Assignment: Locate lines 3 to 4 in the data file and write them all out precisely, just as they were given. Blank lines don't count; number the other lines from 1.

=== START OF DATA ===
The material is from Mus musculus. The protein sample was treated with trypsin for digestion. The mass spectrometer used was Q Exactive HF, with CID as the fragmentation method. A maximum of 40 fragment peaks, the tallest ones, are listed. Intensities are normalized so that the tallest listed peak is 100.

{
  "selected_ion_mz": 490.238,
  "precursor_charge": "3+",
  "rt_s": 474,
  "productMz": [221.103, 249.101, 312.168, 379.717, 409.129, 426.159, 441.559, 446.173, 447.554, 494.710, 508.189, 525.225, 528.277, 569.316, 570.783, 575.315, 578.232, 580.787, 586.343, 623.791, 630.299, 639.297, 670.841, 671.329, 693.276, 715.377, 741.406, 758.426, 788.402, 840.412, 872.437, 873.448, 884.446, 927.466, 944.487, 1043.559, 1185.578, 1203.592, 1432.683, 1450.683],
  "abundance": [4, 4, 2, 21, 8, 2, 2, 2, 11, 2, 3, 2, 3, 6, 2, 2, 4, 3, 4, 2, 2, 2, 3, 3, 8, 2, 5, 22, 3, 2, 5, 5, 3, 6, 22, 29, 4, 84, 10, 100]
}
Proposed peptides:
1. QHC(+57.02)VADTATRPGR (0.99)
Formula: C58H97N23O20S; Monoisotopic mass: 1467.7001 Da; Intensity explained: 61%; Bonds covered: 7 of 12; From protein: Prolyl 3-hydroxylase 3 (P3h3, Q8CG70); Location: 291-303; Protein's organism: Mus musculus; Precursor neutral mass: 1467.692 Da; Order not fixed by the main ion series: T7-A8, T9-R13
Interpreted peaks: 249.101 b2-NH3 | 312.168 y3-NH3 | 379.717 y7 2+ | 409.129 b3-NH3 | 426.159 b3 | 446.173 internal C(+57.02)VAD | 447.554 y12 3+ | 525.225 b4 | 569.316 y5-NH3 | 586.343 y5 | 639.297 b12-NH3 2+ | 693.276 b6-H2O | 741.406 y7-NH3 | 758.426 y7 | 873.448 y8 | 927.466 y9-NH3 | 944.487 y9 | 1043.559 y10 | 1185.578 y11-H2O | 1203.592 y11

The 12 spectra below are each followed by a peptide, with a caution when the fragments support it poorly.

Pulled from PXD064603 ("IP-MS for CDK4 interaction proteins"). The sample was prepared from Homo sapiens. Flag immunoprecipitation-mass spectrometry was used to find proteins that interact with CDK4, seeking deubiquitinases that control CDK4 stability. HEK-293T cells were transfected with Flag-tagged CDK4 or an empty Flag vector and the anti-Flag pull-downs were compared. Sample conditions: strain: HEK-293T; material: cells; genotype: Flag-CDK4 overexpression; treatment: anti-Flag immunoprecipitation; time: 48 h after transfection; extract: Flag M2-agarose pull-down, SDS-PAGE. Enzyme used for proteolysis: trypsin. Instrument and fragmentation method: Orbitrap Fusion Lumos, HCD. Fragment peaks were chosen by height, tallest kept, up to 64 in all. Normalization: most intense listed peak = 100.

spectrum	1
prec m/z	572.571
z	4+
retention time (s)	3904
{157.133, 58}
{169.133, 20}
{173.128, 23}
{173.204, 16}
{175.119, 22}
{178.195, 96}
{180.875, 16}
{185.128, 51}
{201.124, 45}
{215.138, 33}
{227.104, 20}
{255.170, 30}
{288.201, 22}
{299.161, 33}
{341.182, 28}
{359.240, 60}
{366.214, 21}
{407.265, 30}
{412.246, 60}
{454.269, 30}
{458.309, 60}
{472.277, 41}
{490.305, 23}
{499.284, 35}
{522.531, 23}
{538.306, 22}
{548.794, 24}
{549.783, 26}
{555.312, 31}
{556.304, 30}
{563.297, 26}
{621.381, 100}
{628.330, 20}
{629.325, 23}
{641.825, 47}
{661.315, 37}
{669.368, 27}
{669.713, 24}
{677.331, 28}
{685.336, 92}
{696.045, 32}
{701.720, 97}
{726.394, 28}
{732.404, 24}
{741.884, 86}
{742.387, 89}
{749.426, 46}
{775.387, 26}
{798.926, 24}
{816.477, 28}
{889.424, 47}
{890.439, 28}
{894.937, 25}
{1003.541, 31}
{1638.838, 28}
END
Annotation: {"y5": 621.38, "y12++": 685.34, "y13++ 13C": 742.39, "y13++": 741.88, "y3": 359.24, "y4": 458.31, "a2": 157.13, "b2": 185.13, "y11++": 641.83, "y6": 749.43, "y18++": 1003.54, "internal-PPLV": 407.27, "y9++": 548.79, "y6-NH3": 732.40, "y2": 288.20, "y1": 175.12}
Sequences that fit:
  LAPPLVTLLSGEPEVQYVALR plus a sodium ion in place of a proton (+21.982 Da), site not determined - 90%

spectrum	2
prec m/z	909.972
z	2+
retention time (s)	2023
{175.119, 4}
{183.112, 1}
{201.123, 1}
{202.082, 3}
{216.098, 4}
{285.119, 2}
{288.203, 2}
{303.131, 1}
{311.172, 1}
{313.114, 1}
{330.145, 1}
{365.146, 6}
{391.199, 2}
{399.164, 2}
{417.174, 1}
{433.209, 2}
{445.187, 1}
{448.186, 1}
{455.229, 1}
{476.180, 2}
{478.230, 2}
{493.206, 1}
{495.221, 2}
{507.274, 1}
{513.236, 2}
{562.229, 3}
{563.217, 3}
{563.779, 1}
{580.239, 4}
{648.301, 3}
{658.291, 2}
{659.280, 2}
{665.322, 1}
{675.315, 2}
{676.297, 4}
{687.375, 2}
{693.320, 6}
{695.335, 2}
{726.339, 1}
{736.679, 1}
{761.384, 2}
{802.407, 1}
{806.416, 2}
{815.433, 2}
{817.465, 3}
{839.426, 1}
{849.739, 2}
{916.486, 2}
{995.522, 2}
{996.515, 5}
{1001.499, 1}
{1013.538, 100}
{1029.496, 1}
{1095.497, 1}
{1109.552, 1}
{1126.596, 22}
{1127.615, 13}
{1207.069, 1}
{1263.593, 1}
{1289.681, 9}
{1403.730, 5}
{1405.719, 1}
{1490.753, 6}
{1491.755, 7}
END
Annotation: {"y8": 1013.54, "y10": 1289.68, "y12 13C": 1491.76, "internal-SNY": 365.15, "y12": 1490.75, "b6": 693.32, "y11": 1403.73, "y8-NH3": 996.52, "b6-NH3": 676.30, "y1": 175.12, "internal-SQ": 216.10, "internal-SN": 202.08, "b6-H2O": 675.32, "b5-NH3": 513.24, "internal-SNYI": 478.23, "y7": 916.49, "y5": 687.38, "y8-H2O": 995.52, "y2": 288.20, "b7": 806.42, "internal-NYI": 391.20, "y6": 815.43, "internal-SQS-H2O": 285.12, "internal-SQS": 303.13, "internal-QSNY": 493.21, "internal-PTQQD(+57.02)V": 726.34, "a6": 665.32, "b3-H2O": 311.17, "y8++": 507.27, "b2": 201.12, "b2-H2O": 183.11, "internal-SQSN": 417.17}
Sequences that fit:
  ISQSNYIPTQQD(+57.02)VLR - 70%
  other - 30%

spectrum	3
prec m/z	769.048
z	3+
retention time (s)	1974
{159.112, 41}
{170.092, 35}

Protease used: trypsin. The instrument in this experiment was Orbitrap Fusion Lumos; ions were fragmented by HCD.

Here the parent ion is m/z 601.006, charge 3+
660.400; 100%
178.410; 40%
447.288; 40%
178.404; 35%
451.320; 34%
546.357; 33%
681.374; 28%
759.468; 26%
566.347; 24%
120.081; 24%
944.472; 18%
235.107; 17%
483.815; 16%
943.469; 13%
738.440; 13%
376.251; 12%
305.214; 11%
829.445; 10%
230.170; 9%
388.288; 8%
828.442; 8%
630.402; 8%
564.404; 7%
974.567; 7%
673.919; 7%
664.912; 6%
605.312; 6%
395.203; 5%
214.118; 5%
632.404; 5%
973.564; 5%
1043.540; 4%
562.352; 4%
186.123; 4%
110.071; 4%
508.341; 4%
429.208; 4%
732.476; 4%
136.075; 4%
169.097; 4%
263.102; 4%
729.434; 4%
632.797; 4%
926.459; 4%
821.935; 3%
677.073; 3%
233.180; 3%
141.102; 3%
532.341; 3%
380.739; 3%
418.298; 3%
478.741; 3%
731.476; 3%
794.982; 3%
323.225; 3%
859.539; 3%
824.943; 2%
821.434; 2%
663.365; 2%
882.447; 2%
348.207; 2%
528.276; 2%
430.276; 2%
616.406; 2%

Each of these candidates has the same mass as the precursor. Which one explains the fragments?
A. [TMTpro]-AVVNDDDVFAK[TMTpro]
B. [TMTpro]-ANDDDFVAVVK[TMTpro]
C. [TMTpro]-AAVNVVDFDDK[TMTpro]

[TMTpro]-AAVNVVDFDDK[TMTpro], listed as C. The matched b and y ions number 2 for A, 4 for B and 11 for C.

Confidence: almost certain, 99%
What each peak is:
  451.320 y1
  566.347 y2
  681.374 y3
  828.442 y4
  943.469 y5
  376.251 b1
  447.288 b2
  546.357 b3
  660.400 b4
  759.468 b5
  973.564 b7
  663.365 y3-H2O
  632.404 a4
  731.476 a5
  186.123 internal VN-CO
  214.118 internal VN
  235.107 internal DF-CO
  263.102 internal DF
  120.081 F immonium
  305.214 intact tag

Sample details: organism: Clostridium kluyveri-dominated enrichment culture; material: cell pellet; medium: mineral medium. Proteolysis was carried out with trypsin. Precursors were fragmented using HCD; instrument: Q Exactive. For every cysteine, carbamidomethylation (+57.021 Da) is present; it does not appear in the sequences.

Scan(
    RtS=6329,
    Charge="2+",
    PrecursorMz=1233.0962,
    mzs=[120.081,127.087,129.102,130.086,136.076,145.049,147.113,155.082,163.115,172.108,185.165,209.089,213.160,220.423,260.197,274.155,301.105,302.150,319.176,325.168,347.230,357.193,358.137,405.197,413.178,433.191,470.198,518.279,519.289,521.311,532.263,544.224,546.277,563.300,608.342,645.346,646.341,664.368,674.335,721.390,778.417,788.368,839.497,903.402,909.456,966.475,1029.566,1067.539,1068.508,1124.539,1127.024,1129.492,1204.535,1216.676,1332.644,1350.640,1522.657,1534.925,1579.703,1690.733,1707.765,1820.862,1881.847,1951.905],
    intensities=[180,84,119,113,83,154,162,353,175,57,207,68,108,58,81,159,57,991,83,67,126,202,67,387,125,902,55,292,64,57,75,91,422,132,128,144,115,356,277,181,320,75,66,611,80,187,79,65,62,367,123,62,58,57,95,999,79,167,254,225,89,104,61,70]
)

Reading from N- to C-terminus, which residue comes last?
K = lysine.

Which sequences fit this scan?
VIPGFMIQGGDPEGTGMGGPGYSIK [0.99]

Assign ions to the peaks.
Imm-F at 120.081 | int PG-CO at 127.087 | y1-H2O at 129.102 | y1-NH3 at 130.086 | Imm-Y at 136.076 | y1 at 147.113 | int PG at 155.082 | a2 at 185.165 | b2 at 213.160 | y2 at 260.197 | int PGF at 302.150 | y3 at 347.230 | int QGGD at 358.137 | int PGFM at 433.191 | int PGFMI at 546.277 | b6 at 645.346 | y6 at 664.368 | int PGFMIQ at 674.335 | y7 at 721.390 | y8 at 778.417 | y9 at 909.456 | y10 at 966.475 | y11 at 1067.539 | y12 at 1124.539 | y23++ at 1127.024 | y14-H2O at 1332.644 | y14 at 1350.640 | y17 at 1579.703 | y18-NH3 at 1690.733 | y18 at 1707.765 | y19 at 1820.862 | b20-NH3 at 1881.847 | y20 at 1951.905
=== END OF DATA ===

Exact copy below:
  "selected_ion_mz": 490.238,
  "precursor_charge": "3+",